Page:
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How to check your drive for errors in Windows 11

When it comes to Windows 11, keeping your drives error-free is essential to the performance of your computer. Hard or slow to open files or apps could signify that the drive needs to be checked for errors. Here is how to check your drive for errors in Windows 11.

How to check your drive for errors in Windows 11

Now disk errors are not uncommon in Windows. In fact, the original name of MS-DOS (Microsoft Disk Operating System) was QDOS (Quick and Dirty Operating System).

There are two (2) different ways to check a drive for errors: Standard and Advanced. The Standard way is far easier to run, but the Advanced way is more comprehensive.

Standard drive error checking in Windows 11

Standard drive error checking in Windows 11

To perform a Standard drive check, you will need to access the properties of that drive. To do this, you will need to open File Explorer.

  1. Open File Explorer using one of the following:
    • Left-click on the File Explorer icon (manilla folder) on the Taskbar.
    • Press the Windows logo key Windows logo + E at the same time.
    • Use the Power User menu by right-clicking on the Start Windows logo button and selecting File Explorer.
  2. In the left-side column, left-click on This PC.
  3. In the right-side column, right-click on the drive you want to check and select Properties.
  4. Left-click on the Tools tab.
  5. Under Error checking, left-click on Check.
  6. Left-click on Scan drive.

Advanced drive error-checking in Windows 11

Advanced drive error checking in Windows 11

To perform Advanced error checking, you will need to run command-line syntax(s) and parameter(s) in an Administrative Command Prompt. The link below opens in a new window.

How to open a Command Prompt with Administrator privileges in Windows 11

The name of the program you want to run is CHKDSK (short for check disk). There are multiple syntaxes and parameters you can use with CHKDSK. The complete list is below.

Keep in mind that if to want to run CHKDSK on the drive with Windows on it, the error check may need to be scheduled for the next boot. But CHKDSK will prompt you if that is the case. The two command lines I use on a regularly are

CHKDSK (drive letter): /F CHKDSK (drive letter): /R

CHKDSK [volume[[path]filename]]] [/F] [/V] [/R] [/X] [/I] [/C] [/L[:size]] [/B] [/scan] [/spotfix]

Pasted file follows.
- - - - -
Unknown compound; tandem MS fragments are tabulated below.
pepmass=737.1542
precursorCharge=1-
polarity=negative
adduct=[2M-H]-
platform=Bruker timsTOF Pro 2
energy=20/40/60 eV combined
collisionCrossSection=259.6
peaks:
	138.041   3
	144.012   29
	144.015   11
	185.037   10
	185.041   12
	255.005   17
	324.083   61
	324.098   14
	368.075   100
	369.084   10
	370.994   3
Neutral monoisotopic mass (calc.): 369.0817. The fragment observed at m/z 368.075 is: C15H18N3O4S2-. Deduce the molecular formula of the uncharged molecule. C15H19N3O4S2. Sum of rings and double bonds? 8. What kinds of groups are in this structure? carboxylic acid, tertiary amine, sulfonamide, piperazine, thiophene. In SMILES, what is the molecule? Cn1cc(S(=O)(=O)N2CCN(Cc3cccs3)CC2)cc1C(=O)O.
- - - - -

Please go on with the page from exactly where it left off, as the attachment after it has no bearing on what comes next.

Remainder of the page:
volume Specifies the drive letter (followed by a colon), mount point, or volume name.
filename FAT/FAT32 only: Specifies the files to check for fragmentation.
/F Fixes errors on the disk.
/V On FAT/FAT32: Displays the full path and name of every file on the disk. On NTFS: Displays cleanup messages, if any.
/R Locates bad sectors and recovers readable information (implies /F, when /scan not specified).
/L:size NTFS only: Changes the log file size to the specified number of kilobytes. If a size is not specified, it displays the current size.
/X Forces the volume to dismount first if necessary. All opened handles to the volume would then be invalid (implies /F).
/I NTFS only: Performs a less vigorous check of index entries.
/C NTFS only: Skips checking of cycles within the folder structure.
/B NTFS only: Re-evaluates bad clusters on the volume (implies /R).
/scan NTFS only: Runs an online scan on the volume.
/forceofflinefix NTFS only: (Must be used with "/scan") Bypass all online repair; all defects found are queued for offline repair (i.e. "chkdsk /spotfix").
/perf NTFS only: (Must be used with "/scan") Uses more system resources to complete a scan as fast as possible. This may have a negative performance impact on other tasks running on the system.
/spotfix NTFS only: Runs spot-fixing on the volume.
/sdcleanup NTFS only: Garbage collects unneeded security descriptor data (implies /F).
/offlinescanandfix Runs an offline scan and fix on the volume.
/freeorphanedchains FAT/FAT32/exFAT only: Frees any orphaned cluster chains instead of recovering their contents.
/markclean FAT/FAT32/exFAT only: Marks the volume clean if no corruption was detected, even if /F was not specified.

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